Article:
Can Self-Awareness Give Serving Leaders an Edge?

Can self-awareness give serving leaders an edge?Can self-awareness give serving leaders an edge?

How do you stand out from your peers? What’s the secret ingredient for great serving leadership? How do you evaluate a leader’s potential leadership capabilities in today’s rapidly changing times? How can self-awareness give serving leaders an edge?

I’ve interviewed over 17,000 leaders in my career as a management consultant.  It seems like there should be some similarities between all the people who excel at leadership over the past 25 years.  Before 2002, if someone had asked, I could tell you what my clients wanted, but it was very hard to define across my clients’ many markets and industries.

I was introduced to the concept of emotional intelligence by Dan Goleman, and then later Cary Cherniss in Washington, DC.  One aspect of emotional intelligence is self-awareness.  Once I understood this aspect, I never had a hard time defining this leadership success factor again.

Today, every client and partner I work with learns about emotional intelligence. I believe it’s the foundation of success for leaders from startups to great nonprofits, to Fortune 1000 global organizations. This week, I share how emotional intelligence can help you become a stronger leader.

I have a slightly different take on emotional intelligence built on the foundation I learned over the past 12 years. I share my perspectives as an executive coach who has worked with a wide range of senior leaders on a daily basis. My job is to help make my clients and partners become more effective. I’m paid when my clients get results. I believe the soft side of leadership leads to breakthrough financial results.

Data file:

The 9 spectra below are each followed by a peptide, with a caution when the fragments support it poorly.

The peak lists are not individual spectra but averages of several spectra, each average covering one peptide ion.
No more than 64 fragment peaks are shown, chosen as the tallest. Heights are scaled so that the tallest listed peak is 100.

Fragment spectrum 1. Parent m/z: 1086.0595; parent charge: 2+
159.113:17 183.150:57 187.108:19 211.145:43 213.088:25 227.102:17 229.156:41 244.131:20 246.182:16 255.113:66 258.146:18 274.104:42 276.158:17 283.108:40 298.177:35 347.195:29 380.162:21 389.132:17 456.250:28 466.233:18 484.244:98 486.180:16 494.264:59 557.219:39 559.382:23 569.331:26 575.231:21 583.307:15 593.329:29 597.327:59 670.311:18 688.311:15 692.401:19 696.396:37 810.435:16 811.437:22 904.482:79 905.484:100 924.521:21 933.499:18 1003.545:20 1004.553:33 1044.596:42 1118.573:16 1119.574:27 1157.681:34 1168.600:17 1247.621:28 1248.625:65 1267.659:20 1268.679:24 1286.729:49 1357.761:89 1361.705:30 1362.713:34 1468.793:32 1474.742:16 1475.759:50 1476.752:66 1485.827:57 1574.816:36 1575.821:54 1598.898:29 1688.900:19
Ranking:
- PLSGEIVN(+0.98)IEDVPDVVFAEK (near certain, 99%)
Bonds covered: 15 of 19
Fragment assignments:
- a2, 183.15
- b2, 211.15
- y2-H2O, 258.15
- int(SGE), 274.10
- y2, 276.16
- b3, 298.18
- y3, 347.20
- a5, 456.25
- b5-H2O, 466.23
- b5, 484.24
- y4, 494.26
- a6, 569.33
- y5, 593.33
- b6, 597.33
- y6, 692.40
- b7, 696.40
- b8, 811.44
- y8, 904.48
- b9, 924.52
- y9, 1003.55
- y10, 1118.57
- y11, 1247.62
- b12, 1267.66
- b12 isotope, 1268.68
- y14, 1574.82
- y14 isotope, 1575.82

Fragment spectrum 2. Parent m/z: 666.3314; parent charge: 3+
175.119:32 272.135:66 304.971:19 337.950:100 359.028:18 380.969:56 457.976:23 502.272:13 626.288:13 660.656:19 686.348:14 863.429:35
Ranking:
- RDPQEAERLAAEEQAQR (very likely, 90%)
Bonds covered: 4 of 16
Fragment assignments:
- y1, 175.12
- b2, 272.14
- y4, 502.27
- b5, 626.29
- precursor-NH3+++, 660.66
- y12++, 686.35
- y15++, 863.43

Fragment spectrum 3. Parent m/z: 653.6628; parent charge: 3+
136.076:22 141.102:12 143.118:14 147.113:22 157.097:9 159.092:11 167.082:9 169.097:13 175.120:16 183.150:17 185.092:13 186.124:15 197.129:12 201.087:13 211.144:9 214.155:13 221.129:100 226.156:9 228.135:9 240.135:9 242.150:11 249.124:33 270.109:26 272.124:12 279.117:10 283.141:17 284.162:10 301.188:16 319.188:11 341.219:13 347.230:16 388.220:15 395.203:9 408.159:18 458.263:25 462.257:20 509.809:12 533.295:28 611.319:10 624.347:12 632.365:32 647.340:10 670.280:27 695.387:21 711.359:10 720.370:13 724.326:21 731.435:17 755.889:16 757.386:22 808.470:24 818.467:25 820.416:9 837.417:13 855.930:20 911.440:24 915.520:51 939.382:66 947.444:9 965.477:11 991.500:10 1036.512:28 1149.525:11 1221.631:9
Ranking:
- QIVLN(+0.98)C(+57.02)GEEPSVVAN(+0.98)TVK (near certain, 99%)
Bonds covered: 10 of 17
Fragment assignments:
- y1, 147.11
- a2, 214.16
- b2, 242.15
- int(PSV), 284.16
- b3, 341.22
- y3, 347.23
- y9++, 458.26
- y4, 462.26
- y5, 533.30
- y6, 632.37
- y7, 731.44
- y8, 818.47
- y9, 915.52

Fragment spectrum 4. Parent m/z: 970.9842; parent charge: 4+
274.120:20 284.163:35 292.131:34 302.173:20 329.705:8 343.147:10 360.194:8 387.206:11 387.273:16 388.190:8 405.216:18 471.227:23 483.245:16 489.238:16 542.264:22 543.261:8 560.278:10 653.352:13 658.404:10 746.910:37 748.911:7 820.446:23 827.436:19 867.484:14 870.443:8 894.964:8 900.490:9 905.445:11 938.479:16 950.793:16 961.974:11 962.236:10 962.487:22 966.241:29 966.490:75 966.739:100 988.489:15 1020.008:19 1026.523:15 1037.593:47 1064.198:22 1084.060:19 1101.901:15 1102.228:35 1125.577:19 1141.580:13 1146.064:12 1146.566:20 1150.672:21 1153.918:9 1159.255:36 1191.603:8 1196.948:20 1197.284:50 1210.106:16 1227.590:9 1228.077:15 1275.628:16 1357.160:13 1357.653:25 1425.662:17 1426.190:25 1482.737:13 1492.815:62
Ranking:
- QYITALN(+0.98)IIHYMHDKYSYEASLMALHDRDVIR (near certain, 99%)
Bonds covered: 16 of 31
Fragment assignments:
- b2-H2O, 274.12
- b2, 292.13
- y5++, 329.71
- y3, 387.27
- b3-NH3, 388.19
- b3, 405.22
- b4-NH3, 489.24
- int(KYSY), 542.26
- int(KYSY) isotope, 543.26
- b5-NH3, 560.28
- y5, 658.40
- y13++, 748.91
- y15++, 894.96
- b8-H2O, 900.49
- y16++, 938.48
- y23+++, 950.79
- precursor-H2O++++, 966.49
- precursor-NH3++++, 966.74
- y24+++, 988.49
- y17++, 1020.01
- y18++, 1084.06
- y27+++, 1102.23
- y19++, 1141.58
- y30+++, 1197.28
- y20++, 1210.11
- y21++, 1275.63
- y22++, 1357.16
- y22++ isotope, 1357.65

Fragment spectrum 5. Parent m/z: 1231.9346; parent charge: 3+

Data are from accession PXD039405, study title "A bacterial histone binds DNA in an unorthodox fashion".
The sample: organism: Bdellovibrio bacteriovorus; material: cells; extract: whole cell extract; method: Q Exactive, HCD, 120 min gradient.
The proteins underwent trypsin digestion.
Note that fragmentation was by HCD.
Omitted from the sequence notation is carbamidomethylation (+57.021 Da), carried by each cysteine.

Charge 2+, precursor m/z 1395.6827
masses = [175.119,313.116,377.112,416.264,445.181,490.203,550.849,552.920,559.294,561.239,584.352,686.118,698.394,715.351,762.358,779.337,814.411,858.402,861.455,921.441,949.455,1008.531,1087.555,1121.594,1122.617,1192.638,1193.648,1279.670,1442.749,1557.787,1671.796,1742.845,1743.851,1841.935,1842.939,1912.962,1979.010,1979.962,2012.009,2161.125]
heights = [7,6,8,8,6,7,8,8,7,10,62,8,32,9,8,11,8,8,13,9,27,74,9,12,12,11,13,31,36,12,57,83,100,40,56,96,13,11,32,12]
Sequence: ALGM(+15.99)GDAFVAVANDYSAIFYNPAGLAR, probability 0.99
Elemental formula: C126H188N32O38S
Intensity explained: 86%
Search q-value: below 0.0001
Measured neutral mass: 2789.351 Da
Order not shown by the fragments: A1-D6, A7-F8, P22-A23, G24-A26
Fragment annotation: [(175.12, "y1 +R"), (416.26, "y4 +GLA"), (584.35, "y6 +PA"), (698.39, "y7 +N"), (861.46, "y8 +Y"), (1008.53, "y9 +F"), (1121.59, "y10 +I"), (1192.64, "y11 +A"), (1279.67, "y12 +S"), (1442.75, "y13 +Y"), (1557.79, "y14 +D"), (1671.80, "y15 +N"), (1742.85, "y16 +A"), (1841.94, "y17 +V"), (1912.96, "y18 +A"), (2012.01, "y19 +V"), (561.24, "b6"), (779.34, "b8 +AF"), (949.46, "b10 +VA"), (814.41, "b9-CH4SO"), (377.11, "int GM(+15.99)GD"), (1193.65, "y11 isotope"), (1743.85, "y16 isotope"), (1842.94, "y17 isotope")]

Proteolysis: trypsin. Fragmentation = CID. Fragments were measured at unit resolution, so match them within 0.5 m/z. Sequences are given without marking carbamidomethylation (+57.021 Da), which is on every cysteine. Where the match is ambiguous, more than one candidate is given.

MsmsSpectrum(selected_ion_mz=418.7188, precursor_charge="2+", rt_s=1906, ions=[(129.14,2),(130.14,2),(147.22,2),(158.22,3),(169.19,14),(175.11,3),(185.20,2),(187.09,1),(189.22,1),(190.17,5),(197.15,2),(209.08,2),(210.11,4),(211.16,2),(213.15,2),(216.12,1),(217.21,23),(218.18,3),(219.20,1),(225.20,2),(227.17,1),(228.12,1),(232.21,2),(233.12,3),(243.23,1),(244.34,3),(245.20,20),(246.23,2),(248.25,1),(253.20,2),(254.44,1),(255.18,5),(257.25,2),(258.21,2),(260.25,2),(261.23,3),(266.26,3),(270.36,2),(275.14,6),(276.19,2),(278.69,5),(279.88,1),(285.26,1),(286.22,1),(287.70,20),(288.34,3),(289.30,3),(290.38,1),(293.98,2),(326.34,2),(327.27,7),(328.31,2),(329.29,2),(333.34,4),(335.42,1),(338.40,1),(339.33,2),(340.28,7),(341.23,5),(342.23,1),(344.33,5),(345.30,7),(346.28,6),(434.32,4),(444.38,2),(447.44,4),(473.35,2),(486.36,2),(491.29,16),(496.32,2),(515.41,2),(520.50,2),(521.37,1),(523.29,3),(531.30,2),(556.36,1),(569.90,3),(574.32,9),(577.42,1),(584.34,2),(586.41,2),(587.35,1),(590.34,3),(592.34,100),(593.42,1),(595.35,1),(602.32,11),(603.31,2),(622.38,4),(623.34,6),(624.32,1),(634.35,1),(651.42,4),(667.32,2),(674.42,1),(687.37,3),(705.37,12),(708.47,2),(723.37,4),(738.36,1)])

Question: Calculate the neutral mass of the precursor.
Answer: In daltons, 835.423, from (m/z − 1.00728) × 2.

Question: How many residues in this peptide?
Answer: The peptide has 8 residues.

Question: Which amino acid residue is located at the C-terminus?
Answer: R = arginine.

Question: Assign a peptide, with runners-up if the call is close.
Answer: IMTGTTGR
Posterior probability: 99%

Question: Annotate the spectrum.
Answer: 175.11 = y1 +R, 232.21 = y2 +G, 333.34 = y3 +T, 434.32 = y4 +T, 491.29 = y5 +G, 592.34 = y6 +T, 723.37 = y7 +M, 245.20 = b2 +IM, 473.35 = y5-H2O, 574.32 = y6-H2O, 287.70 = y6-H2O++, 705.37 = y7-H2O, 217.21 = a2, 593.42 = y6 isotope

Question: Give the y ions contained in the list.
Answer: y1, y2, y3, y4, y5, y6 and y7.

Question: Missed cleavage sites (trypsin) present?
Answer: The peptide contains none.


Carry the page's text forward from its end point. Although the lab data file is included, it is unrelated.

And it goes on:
The first key to emotional intelligence is self-awareness. As a leader, do you know what impact you have on other people? As importantly, you must know what you’re feeling and how it impacts your performance. Today, leaders must not only understand themselves, but also how they interact with others.

When I onboard senior executives to new organizations, we spend significant time understanding their own motivation and what moves them to action. Self-awareness means you understand others and how your actions impact others. I help clients understand their agendas and the agendas of others with whom you interact. When dealing with people under pressure, it is critical that you know how you react under pressure. Emotional intelligence means you trust yourself and you know why you are the right person to lead your team. It also means you know when to delegate to others on your team.

Having emotional awareness means you are aware of the values and goals that define success for you. It also means that you have invested the time to understand others’ values and goals.  When you are a leader of an organization, your ability to understand others is your most critical skill in getting the results you desire. Understanding others motivations is a key element to long term trust and engagement for your team.

When sharing this emotional intelligence information with my MBA students at Miami University (Ohio), I was asked about leaders who are challenging to work with. How does emotional intelligence hinder their success? When I was teaching, Michael Maccoby had done some great work understanding this dysfunctional behavior and called them narcissist leaders. I’ve worked for several in my career. I discovered that many of these narcissist leaders are very effective over the short term, but tend to burn out quickly, damage team synergy and leave little lasting impact on the organization. I’ve seen this type of leader destroy organizations before leaving.

For every rule, there is an exception. I can think of two highly regarded leaders who used negative reinforcement and seemed to lack self-awareness yet still got incredible results from their teams. Both went on to be considered the highest caliber leaders in their respective industries. When choosing to deal with them, I understood their agenda and helped my organizations’ leaders structure better deals because I used their apparent emotional deafness to our advantage. I would not want to work with either of these leaders, but leave it open to discussions outside this blog.

Today, we talked about self-awareness and emotional intelligence. Thursday this week, I talk about the benefits for leaders of accurate self-assessment in building a winning team. See you Thursday.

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